Nyholm: Yeah. I mean, a lot of the origin to the film is my own experience. Nothing exactly like in the film has happened to me, but similar things that evoked similar physical, psychological sensations. It’s inspired by dreams I had, or actually things that happened when I was very little, things that I went through in those years. I don’t remember so much of it, but still, when I think of it, I know that certain things that happened inspired the movie, like stories I heard when I was a kid. My parents split up when I was really young. My dad read fairy tales to me and my older brother back then. And I think that story, it was also about losing your freedom, about getting trapped and losing freedom and different mind games. I think that also inspired this. Except from life and my own dreams, I think that a few fairy tales are what inspired me most.

Paste: It always strikes me how the tales that we read as kids stick with us into our adulthood, you know? If this is something that has stuck with you since childhood, was the experience about working out that fear, those memories that you’ve had since you were so young? This feels like an attempt at a personal exorcism where you’re getting these feelings out.

Nyholm: Yeah, for sure. That’s for sure what it’s about—it’s my personal exorcism. I think a lot of my filmmaking, or why I want to do stuff, is to get it out of the system, to get it out there to show what’s going on in my mind, the things that I can’t really put into words myself. I mean, it actually helped me a lot just telling this story, because I understood myself a little bit better, I think. It’s the classical thing where you say that artists don’t like to go into psychoanalytic analysis because it’ll ruin their art. [laughs] I’m old fashioned like that.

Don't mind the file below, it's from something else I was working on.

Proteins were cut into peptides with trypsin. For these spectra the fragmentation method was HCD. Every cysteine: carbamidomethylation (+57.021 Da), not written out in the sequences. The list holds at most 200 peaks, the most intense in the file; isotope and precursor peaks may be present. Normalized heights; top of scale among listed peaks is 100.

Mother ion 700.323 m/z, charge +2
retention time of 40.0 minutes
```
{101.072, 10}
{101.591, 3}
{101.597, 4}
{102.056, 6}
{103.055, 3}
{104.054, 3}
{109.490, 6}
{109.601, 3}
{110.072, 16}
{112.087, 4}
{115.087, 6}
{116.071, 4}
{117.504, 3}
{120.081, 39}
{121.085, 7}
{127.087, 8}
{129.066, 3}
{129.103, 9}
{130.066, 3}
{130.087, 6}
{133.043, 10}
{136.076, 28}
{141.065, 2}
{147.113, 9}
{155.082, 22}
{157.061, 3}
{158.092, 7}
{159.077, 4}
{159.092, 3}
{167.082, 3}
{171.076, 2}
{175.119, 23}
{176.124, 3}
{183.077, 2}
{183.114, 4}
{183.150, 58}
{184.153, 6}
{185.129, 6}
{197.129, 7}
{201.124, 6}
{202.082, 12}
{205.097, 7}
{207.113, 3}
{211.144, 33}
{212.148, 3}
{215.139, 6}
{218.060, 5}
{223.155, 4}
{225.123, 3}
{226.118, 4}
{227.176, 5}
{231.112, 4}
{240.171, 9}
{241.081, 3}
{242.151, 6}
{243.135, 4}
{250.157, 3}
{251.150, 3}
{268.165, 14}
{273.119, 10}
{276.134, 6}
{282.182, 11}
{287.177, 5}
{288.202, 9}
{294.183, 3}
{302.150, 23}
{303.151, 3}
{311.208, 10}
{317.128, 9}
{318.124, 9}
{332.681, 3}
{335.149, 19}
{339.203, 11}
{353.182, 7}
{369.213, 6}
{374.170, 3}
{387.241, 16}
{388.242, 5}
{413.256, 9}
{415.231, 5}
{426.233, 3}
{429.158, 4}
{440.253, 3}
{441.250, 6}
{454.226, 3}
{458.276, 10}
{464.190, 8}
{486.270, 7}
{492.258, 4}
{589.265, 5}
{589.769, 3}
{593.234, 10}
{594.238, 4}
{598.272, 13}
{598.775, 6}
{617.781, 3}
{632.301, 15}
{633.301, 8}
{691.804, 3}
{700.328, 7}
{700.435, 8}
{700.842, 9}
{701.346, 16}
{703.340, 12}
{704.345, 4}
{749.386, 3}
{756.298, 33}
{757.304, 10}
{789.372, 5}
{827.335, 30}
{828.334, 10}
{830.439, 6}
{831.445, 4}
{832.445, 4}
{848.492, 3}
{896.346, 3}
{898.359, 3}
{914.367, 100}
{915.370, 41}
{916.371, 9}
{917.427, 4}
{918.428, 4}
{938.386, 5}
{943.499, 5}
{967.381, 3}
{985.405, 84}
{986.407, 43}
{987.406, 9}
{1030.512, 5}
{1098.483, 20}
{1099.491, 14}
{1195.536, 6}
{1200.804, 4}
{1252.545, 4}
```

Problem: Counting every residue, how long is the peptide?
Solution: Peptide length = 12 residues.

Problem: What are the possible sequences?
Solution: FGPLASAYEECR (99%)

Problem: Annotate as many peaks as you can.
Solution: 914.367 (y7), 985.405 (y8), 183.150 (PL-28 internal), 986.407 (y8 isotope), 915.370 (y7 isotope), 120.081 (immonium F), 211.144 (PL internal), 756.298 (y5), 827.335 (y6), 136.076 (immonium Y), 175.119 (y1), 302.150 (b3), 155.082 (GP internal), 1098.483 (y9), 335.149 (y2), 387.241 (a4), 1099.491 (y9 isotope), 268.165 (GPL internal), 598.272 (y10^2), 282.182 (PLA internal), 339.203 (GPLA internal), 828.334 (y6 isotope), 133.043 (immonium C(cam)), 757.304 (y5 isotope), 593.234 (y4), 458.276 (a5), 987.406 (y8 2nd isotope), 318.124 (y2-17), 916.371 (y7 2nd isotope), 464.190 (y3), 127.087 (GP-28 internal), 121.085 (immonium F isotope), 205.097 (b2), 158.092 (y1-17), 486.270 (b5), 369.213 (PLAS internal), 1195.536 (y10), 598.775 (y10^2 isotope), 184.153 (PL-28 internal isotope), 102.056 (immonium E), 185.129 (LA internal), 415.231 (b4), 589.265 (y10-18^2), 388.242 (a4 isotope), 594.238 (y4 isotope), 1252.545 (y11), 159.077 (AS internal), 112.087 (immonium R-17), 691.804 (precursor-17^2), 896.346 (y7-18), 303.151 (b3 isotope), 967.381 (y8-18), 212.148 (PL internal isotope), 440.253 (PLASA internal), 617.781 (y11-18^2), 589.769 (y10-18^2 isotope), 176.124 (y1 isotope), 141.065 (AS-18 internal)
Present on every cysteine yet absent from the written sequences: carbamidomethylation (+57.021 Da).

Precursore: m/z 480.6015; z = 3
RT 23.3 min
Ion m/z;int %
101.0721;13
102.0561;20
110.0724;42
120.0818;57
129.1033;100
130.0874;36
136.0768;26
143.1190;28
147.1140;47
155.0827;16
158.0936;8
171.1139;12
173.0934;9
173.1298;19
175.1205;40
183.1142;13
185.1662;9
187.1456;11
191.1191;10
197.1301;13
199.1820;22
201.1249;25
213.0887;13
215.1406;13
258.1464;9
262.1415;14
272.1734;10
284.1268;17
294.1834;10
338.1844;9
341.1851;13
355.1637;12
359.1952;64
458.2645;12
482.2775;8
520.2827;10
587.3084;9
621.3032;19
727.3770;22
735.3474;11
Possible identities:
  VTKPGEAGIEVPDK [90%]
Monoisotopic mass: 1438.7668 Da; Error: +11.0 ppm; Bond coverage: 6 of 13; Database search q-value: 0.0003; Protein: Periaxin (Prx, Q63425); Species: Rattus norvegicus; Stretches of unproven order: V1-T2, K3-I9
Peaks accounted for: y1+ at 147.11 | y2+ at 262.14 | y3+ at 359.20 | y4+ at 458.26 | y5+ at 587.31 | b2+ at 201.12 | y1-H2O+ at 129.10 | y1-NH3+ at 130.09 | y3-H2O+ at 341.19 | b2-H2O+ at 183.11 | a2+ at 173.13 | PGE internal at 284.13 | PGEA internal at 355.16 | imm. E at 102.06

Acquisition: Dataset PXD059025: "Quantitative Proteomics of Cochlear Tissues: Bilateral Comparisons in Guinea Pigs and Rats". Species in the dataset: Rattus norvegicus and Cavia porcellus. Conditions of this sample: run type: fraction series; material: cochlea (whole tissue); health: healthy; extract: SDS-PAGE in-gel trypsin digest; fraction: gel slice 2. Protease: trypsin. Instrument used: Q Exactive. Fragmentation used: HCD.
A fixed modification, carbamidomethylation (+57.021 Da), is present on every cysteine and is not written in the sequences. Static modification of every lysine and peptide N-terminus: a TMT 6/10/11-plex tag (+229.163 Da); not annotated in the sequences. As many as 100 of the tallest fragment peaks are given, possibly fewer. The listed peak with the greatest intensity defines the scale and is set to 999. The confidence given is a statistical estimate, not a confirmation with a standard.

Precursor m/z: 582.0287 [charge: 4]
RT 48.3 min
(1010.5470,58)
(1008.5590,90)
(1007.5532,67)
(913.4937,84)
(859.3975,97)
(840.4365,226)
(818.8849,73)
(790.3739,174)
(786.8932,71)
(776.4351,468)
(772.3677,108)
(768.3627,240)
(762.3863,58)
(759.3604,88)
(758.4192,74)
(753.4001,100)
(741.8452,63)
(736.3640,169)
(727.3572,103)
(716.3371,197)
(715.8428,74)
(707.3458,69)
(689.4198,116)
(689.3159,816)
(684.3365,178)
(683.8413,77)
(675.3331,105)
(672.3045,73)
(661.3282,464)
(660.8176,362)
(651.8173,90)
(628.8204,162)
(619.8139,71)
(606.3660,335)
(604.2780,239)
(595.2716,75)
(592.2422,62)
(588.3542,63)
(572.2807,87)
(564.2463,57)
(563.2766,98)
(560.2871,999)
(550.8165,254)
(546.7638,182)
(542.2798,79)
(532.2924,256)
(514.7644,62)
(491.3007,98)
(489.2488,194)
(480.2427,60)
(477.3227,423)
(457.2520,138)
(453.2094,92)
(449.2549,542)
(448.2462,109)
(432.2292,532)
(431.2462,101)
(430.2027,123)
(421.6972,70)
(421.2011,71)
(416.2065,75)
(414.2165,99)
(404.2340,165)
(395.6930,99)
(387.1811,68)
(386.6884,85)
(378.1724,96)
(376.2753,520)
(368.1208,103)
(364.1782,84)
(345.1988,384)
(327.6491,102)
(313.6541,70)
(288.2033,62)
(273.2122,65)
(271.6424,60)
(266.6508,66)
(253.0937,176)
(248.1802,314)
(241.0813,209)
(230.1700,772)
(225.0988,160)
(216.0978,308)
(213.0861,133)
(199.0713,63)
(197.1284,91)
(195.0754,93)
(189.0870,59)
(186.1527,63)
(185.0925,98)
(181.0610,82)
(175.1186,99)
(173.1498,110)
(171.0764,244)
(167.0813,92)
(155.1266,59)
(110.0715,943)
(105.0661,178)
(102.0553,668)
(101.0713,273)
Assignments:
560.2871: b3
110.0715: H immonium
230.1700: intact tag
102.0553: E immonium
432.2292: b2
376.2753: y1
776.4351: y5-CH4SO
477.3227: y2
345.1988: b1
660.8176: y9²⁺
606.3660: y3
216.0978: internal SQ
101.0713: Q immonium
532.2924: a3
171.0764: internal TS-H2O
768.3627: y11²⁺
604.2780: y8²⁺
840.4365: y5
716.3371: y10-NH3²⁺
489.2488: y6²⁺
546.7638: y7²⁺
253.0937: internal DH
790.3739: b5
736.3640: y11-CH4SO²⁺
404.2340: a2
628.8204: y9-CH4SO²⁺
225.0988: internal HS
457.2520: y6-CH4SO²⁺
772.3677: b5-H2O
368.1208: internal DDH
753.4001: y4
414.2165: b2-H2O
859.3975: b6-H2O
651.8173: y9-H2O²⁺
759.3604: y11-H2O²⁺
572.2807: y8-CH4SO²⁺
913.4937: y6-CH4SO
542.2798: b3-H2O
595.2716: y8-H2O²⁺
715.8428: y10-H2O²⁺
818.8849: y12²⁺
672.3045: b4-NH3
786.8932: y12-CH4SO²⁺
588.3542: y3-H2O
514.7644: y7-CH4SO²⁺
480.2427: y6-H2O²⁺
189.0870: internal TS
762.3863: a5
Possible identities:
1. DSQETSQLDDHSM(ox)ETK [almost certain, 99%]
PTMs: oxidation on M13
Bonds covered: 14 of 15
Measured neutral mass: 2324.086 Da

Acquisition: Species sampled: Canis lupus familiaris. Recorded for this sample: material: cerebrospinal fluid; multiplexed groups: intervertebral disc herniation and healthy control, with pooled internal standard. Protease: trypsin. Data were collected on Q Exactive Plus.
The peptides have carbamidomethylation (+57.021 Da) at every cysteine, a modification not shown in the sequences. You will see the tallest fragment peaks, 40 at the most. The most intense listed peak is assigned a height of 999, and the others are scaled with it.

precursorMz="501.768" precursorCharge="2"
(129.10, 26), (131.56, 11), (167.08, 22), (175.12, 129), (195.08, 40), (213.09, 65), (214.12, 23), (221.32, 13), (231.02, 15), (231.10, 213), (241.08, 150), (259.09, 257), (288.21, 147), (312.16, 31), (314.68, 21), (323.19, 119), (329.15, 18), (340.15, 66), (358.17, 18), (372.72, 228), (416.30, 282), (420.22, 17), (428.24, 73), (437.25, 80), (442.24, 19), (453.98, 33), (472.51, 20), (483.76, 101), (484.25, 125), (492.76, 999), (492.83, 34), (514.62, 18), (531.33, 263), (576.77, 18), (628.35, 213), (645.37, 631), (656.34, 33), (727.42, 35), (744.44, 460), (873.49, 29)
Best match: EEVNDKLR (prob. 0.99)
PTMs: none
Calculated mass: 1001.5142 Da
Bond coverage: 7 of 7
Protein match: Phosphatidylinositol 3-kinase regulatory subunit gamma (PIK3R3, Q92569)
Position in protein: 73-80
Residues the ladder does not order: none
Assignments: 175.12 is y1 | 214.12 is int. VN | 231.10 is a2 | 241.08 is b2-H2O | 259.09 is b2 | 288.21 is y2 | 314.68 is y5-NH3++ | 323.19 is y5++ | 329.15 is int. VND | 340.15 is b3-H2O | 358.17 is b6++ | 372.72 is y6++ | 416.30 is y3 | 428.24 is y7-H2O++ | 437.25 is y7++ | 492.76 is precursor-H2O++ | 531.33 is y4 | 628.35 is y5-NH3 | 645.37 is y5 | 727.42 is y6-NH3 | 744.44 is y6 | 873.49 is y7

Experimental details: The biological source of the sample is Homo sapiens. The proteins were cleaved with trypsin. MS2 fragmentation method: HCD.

Paste: It’s interesting that you’re describing these feelings as being something you can’t put into words, because this movie is so light on dialogue. It’s very image-driven. When you think about putting words into images, if you can’t put it into words, how do you wind up taking that and putting it into an image? Again, the images here are so striking, I think a lot about the way each time loop ends on almost impressionistic overhead shots.

Nyholm: I work a lot with perspectives. It’s not conscious. I realized it afterwards that most of the choices are unconscious. For example, the daughter that goes away in the beginning, a lot of the images afterwards are from her perspective, if she was still alive. Think about when they’re in the car, quarrelling in the car, it’s the child’s perspective from when we were kids and we’d sit there and listen to our parents quarreling. And the end scenes that you were talking about when you see all the people like smaller puppets down there? It’s like the God perspective, but it’s also still the kid’s perspective looking at what is left. She’s in another dimension trying to make her parents be together again, or to stop fighting, and she’s turning this music box back again, one other turn to try to play the music as beautifully as possible so her parents stop fighting.

Paste: So now I’m going to watch it a third time with this part of the conversation in mind. That final image of the music box at the end opens the movie up. Was that music box one of the specific pieces you took from those childhood memories you mentioned?

Nyholm: That was a song I sang a lot as a kid. I didn’t know then why, but I do now!

Paste: We’ve talked a lot about the things we carry and these relatable experiences, so where do you think people are gonna go with this movie? You’ve got that relatability and hope, but what else do you want people to walk away from this movie with? Do you hope people see this and think to themselves, “maybe this is my opportunity to work out my own demons?”

Nyholm: I think I have an idea to give affirmation to people. If you get stuck in that thought process, stuck with depression, stuck with anything, if you’ve gotten lost in an eternal labyrinth, I think I would like to affirm those feelings a little bit and say that it’s okay. It’s okay to feel this way. It will get better. There’s hope. There always is.


Bostonian culture journalist Andy Crump covers the movies, beer, music, and being a dad for way too many outlets, perhaps even yours. He has contributed to Paste since 2013. You can follow him on Twitter and find his collected work at his personal blog. He’s composed of roughly 65% craft beer.